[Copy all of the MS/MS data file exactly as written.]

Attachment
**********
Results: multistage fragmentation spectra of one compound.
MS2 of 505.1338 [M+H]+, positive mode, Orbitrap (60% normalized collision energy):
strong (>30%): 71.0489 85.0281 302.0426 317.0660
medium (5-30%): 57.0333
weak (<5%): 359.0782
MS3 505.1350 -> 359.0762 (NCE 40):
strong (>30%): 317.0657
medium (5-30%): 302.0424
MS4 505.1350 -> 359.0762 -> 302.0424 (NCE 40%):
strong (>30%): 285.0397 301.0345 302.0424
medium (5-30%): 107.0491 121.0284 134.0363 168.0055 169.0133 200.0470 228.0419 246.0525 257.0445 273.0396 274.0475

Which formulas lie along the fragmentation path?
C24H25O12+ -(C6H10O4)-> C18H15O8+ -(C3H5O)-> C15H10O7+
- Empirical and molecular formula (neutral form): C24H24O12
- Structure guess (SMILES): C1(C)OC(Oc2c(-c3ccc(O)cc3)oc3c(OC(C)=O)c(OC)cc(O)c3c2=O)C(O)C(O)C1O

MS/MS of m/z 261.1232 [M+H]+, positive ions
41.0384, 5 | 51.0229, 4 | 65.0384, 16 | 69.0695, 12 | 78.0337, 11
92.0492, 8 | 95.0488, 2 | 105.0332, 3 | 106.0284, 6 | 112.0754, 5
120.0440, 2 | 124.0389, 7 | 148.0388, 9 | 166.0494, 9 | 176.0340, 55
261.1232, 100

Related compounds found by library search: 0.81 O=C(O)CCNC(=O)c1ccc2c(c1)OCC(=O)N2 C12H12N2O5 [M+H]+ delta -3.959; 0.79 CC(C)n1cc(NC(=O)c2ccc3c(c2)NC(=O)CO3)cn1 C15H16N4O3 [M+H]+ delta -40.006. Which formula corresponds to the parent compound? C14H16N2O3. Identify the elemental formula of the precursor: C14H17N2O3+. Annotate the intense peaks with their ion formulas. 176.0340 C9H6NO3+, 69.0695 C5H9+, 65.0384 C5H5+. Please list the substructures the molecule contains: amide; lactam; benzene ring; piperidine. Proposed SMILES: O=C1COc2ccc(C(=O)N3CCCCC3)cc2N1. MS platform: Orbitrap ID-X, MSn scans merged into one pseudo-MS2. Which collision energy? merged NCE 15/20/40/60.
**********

Results: multistage fragmentation spectra of one compound.
MS2 of 505.1338 [M+H]+, positive mode, Orbitrap (60% normalized collision energy):
strong (>30%): 71.0489 85.0281 302.0426 317.0660
medium (5-30%): 57.0333
weak (<5%): 359.0782
MS3 505.1350 -> 359.0762 (NCE 40):
strong (>30%): 317.0657
medium (5-30%): 302.0424
MS4 505.1350 -> 359.0762 -> 302.0424 (NCE 40%):
strong (>30%): 285.0397 301.0345 302.0424
medium (5-30%): 107.0491 121.0284 134.0363 168.0055 169.0133 200.0470 228.0419 246.0525 257.0445 273.0396 274.0475

Which formulas lie along the fragmentation path?
C24H25O12+ -(C6H10O4)-> C18H15O8+ -(C3H5O)-> C15H10O7+
- Empirical and molecular formula (neutral form): C24H24O12
- Structure guess (SMILES): C1(C)OC(Oc2c(-c3ccc(O)cc3)oc3c(OC(C)=O)c(OC)cc(O)c3c2=O)C(O)C(O)C1O

MS/MS of m/z 261.1232 [M+H]+, positive ions
41.0384, 5 | 51.0229, 4 | 65.0384, 16 | 69.0695, 12 | 78.0337, 11
92.0492, 8 | 95.0488, 2 | 105.0332, 3 | 106.0284, 6 | 112.0754, 5
120.0440, 2 | 124.0389, 7 | 148.0388, 9 | 166.0494, 9 | 176.0340, 55
261.1232, 100

Related compounds found by library search: 0.81 O=C(O)CCNC(=O)c1ccc2c(c1)OCC(=O)N2 C12H12N2O5 [M+H]+ delta -3.959; 0.79 CC(C)n1cc(NC(=O)c2ccc3c(c2)NC(=O)CO3)cn1 C15H16N4O3 [M+H]+ delta -40.006. Which formula corresponds to the parent compound? C14H16N2O3. Identify the elemental formula of the precursor: C14H17N2O3+. Annotate the intense peaks with their ion formulas. 176.0340 C9H6NO3+, 69.0695 C5H9+, 65.0384 C5H5+. Please list the substructures the molecule contains: amide; lactam; benzene ring; piperidine. Proposed SMILES: O=C1COc2ccc(C(=O)N3CCCCC3)cc2N1. MS platform: Orbitrap ID-X, MSn scans merged into one pseudo-MS2. Which collision energy? merged NCE 15/20/40/60.